Understanding the effects of COVID-19 on businessess
Without a doubt, the COVID-19 pandemic is affecting businesses, large and small, across the world. The National Federation of Independent Business (NFIB) reported that 92% of small businesses were negatively affected by the epidemic.
It is drastically changing the way we shop and do business—from essential to nonessential items. As safety measures have come into place, many business owners have had to shut down temporarily or even permanently.
Amid the seclusion and ambiguity, we find a drastic change in the way people purchase items. Many buy in bulk to prepare for the worst. There’s an increase in online shopping, as customers feel safer receiving orders at their front doors versus jam-packed stores.
Even before the Covid-19 outbreak occurred, online purchases have become quite popular (Hello, Amazon Prime). It’s just so easy to do a product search, check reviews, then type in credit card info without batting an eye. It wouldn’t be surprising if e-commerce purchasing continues to rise even after the pandemic is over.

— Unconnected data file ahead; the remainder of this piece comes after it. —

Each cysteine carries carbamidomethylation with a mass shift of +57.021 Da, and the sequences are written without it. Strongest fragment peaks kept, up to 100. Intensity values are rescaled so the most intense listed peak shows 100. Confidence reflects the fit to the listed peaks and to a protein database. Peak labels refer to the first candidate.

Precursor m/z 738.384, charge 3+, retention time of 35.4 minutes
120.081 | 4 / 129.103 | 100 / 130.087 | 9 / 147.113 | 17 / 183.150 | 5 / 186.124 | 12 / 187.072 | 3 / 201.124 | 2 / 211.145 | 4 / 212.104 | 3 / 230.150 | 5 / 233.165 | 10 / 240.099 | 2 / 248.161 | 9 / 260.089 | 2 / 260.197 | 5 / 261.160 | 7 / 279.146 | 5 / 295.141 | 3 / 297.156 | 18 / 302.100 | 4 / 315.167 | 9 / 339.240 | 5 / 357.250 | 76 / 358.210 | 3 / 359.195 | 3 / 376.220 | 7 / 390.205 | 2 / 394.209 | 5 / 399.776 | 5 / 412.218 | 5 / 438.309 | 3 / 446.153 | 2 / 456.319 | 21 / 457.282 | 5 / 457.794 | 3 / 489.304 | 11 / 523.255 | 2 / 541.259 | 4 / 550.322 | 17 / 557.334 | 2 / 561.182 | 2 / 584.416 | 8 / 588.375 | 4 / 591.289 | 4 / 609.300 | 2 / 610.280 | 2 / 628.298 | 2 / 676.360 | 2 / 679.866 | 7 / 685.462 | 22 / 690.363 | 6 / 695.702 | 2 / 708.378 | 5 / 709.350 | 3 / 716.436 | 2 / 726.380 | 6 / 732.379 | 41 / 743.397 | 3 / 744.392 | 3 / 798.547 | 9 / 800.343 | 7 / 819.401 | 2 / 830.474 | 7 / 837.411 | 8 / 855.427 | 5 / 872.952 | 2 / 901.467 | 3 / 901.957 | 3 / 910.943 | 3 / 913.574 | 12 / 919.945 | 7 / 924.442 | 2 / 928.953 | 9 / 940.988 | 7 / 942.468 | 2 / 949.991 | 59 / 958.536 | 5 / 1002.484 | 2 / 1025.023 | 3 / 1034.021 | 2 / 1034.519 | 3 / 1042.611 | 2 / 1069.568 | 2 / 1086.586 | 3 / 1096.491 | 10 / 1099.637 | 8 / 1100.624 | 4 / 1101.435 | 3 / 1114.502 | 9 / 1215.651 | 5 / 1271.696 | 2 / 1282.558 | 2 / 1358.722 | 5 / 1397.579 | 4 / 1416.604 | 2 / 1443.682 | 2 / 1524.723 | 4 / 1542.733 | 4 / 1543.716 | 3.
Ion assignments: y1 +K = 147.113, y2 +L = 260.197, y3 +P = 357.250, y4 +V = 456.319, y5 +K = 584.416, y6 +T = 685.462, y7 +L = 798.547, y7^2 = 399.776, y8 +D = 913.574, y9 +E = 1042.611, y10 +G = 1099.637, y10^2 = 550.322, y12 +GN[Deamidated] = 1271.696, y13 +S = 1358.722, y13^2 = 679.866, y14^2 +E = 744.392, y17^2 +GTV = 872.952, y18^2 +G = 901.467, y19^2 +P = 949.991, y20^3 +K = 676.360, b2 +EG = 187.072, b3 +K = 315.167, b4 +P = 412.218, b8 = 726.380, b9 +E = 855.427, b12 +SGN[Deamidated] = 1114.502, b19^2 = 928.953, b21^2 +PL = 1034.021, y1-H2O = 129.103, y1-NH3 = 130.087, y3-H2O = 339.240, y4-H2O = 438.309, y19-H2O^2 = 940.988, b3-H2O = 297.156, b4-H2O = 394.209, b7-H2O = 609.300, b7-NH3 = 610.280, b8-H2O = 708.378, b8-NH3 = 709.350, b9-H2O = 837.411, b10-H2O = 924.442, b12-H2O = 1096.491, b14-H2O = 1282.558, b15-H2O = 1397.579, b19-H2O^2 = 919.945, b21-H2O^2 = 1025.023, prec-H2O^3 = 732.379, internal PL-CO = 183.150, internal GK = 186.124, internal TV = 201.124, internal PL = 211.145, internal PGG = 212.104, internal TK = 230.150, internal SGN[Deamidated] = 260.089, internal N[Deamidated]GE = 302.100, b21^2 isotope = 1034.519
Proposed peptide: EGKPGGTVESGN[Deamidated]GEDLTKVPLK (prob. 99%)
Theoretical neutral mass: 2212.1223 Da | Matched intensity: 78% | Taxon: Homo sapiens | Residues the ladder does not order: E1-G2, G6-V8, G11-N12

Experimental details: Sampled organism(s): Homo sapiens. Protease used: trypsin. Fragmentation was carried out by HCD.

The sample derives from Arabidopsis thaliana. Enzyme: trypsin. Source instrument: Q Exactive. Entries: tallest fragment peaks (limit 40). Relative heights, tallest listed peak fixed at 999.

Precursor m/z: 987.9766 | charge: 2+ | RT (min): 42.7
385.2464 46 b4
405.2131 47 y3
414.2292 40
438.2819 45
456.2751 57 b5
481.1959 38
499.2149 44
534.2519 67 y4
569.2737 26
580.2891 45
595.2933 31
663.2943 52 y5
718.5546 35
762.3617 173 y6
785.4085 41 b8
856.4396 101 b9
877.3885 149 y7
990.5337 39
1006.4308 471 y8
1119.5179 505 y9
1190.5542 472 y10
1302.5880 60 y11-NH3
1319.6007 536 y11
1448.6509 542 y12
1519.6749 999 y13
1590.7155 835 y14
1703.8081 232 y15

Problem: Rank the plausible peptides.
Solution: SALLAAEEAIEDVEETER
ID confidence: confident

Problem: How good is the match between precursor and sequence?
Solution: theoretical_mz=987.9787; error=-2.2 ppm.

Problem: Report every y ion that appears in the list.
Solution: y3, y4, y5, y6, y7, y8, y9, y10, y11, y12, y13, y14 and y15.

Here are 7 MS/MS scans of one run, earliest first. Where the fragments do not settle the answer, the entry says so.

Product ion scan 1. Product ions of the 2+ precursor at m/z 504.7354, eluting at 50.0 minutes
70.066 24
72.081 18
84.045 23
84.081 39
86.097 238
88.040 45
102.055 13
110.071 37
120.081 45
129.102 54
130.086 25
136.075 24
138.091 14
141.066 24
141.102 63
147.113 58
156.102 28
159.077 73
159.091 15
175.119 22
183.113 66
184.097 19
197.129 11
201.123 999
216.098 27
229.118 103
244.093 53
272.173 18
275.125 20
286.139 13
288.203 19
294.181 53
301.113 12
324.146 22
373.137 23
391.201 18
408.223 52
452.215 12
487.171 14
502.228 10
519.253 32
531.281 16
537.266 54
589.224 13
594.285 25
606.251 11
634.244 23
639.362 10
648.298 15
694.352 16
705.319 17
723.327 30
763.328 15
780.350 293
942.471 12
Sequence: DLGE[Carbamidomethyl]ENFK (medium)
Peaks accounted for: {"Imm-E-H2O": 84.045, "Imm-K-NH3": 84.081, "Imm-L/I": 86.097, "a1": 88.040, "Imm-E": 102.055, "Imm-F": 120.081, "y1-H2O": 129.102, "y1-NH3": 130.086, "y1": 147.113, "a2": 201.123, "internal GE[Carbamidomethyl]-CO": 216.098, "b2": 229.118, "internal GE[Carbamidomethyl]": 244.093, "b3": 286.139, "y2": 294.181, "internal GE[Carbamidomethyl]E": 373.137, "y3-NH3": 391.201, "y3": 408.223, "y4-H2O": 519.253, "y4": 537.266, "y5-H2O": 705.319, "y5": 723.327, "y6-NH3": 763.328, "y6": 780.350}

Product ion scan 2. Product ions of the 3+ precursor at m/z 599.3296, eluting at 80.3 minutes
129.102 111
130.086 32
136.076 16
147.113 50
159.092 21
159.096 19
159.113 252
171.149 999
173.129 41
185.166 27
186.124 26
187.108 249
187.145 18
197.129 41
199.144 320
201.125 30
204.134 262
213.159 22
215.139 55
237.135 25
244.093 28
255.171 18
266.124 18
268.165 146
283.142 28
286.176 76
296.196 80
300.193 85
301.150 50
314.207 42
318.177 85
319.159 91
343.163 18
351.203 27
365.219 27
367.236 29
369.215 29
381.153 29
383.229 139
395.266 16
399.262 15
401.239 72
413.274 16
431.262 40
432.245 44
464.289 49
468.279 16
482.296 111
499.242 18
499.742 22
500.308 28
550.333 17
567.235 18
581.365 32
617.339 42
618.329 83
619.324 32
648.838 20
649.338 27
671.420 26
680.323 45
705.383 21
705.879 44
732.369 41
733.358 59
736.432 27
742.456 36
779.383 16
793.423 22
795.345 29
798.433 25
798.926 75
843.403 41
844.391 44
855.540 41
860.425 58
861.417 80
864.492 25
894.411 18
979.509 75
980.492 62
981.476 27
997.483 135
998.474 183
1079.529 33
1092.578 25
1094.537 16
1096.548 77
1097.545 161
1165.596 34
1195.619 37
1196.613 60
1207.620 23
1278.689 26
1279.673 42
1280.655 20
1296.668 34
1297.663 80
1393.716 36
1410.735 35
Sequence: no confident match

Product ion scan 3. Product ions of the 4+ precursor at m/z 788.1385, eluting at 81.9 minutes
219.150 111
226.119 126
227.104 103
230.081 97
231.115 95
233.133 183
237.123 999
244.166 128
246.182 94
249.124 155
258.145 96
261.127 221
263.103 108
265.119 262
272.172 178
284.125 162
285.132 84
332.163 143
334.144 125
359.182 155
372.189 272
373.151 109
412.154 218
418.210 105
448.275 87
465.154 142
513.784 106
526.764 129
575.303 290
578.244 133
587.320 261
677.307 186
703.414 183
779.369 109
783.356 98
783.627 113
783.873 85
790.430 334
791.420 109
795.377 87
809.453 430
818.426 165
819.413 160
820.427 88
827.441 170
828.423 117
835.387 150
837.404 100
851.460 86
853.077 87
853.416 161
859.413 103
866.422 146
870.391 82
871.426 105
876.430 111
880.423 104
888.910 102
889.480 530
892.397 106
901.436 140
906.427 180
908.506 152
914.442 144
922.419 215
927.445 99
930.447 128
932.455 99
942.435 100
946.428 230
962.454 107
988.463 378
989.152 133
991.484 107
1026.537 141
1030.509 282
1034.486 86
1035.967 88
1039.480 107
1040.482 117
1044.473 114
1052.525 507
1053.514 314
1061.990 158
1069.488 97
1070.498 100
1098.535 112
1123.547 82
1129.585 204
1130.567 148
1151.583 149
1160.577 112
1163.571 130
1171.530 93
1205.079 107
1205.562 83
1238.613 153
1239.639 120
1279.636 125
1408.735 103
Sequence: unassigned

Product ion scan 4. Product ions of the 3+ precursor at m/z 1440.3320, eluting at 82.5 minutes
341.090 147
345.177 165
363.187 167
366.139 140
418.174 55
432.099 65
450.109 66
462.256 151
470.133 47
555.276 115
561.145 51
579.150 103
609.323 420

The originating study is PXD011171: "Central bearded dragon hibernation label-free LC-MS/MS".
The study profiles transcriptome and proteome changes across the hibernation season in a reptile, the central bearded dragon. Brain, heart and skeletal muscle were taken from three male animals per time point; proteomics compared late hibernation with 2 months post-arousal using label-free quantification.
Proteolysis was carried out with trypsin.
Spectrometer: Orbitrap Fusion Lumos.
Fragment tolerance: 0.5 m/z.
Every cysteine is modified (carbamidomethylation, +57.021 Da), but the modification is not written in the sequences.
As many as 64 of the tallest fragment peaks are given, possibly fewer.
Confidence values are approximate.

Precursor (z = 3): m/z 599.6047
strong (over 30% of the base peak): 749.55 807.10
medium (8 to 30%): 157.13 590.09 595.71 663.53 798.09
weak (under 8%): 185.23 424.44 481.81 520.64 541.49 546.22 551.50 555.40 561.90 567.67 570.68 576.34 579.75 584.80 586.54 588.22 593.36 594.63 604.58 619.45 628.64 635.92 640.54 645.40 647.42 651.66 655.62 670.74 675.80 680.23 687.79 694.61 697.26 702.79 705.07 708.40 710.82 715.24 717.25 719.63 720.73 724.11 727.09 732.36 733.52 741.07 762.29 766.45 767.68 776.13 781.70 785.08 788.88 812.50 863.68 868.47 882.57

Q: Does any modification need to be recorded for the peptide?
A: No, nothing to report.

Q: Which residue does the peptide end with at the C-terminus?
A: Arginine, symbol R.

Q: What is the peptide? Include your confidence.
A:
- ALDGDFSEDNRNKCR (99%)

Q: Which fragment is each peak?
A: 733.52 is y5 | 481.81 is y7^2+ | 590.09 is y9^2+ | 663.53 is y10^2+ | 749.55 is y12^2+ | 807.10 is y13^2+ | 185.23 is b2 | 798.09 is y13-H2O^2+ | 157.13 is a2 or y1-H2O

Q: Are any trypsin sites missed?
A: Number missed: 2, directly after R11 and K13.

Rather than bemoan the shift in the business market tide, why not rise above it?
Maintain your business and thrive
Here are some ways you can maintain your business and even thrive in the face of uncertainty.
1. Create a landing page with a sign-up form to stay in touch with your customers. Share this link across your social platforms or through email.
2. Start an e-commerce site and sell your products online. You could even offer gift cards for buyers to purchase now and use later when life becomes “normal” again.
3. Ignite your social media presence through your platforms of choice. Don’t just start up a Facebook page with a few posts here and there and expect a following. Regularly update and provide new, informative messages that will engage your audience.
Whatever direction you decide to go, stick to the course and don’t give up. Allow this change to grow you and your business. You may have to switch up your online approach a few times before you find what works. Ultimately, you know your customers best.
As Helen Keller wrote, “a bend in the road is not the end of the road…unless you fail to make the turn.”